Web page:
Comparison of drop sets, supersets and pyramids…

Drop set vs. superset vs. pyramids: What exactly are these, how are they different and what are the benefits of each? 

Drop sets, supersets and pyramid sets are three forms of intensity training, that are also valuable for busting past a performance plateau. They also make better use of time

From my experience, the most common of these is the superset.

This is when one weight routine is immediately followed by another weight routine of a different muscle group.

When it’s the same muscle group, it’s called a compound set (not to be confused with “compound routine,” which means a routine that involves multiple joints, such as bench press and deadlifts).

Examples of supersets:

  • Bench press paired with dumbbell curls
  • Seated dips followed by reverse barbell curls
  • Military press followed by pushups
  • Chin-ups followed by dumbbell squats.
  • Performing supersets offers a dynamic component to your weight workout.

Drop sets hurt more than supersets and pyramids. These can be dreadful. Drop sets are also known as breakdowns or descending sets. They exhaust every muscle fiber to the last fiber.

Do an 8-12 rep max of any given weight routine. Without resting, repeat with a lighter weight.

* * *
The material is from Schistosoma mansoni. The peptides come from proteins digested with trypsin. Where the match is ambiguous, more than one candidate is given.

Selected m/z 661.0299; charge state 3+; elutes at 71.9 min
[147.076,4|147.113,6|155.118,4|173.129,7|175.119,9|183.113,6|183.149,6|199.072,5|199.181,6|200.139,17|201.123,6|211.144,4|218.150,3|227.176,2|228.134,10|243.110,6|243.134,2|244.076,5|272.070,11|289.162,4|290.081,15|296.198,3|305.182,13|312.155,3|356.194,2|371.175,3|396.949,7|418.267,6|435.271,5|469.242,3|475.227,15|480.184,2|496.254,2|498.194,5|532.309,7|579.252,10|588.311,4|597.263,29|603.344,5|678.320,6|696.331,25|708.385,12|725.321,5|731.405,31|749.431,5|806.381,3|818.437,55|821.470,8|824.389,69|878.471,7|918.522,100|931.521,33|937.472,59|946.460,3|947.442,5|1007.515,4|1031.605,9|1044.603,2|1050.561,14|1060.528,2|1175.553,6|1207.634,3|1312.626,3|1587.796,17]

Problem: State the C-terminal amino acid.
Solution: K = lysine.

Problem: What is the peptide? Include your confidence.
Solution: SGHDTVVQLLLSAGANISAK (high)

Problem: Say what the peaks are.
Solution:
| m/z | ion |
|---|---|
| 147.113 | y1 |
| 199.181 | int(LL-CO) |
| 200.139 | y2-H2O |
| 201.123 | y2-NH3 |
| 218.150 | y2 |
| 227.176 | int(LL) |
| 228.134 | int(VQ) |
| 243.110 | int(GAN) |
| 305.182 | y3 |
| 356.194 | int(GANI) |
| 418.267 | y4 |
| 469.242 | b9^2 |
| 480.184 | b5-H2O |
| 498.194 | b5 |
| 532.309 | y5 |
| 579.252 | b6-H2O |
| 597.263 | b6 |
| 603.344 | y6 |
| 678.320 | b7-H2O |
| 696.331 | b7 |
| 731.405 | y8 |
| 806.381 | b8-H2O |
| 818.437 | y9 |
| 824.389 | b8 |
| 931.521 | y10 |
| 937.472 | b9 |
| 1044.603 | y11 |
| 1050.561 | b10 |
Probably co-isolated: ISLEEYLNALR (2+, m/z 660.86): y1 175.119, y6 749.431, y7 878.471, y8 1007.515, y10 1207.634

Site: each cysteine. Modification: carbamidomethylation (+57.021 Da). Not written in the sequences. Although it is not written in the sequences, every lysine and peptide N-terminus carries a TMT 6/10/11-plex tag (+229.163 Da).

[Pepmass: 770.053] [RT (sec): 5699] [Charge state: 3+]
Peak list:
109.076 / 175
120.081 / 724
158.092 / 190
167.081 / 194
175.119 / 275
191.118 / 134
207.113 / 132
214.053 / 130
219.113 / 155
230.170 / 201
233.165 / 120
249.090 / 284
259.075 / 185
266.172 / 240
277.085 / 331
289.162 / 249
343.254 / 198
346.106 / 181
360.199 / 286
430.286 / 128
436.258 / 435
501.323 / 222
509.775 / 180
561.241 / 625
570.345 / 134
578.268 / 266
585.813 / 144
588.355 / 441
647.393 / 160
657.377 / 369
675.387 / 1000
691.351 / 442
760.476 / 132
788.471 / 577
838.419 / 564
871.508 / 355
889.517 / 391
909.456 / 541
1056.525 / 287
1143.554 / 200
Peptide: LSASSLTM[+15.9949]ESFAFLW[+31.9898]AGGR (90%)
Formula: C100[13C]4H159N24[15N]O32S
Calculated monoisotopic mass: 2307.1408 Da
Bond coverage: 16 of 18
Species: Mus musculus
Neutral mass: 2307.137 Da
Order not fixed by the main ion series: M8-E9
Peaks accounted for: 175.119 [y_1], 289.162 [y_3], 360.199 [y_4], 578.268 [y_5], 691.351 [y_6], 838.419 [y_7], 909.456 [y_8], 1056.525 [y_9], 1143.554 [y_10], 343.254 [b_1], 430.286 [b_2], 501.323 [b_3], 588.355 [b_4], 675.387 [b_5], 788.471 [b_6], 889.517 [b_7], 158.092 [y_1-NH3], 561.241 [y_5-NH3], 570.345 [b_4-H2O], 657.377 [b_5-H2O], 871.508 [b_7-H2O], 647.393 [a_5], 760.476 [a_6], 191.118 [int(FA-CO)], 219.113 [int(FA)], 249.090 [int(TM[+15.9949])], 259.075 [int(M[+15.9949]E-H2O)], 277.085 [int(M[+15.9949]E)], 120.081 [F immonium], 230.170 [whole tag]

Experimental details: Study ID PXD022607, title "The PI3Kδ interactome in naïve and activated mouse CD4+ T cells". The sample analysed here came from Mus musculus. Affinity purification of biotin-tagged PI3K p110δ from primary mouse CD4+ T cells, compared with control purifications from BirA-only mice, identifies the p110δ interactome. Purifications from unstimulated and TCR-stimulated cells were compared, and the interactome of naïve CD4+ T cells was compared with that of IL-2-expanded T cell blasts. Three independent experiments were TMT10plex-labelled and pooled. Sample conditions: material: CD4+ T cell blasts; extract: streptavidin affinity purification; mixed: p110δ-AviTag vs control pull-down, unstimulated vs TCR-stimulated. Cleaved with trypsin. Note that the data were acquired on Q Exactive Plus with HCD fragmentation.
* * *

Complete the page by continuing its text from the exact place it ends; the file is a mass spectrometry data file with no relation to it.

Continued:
Without resting, repeat again with a lighter weight. Keep doing this till you just can’t move the muscle anymore, or until you’ve reached the lightest weight.

This can take all day if your starting weight is a lot, such as a heavy bench press.

On the other hand, with dumbbell curls, you’ll be finished a lot sooner, since your starting weight may be, say, 40 pound dumbbells.

Routines in which drop sets hurt like mad include leg extension, leg press, triceps push-downs, military press and biceps curls.

Actually, all drop set routines hurt fiercely, but these here stand out.

As you can see, drop sets don’t quite work with certain routines such as deadlifts, unless you have several pre-weighted barbells lined up for your use.

Pyramids mean that you start with a light weight load that enables you to do maybe 15 reps.

Immediately increase the weight and go again, obviously for fewer reps. Don’t increase so much that your second set is only half as many reps.

The goal is to have a very challenging rep configuration of, perhaps, 15, 12, 10, 8 and 6.

An example of pyramids with dumbbell chest presses might be: 50 x 15; 60 x 12; 70 x 10; 80 x 8; and 100 x 5 or 6.  You get the picture.

Pyramids and drop sets are most easily performed with weight-stack equipment and dumbbells because you can rapidly move onto the next weight increment.

Lorra Garrick is a former personal trainer certified by the American Council on Exercise. At Bally Total Fitness she trained clients of all ages for fat loss, muscle building, fitness and improved health. 



Top image: Shutterstock/Jasminko Ibrakovic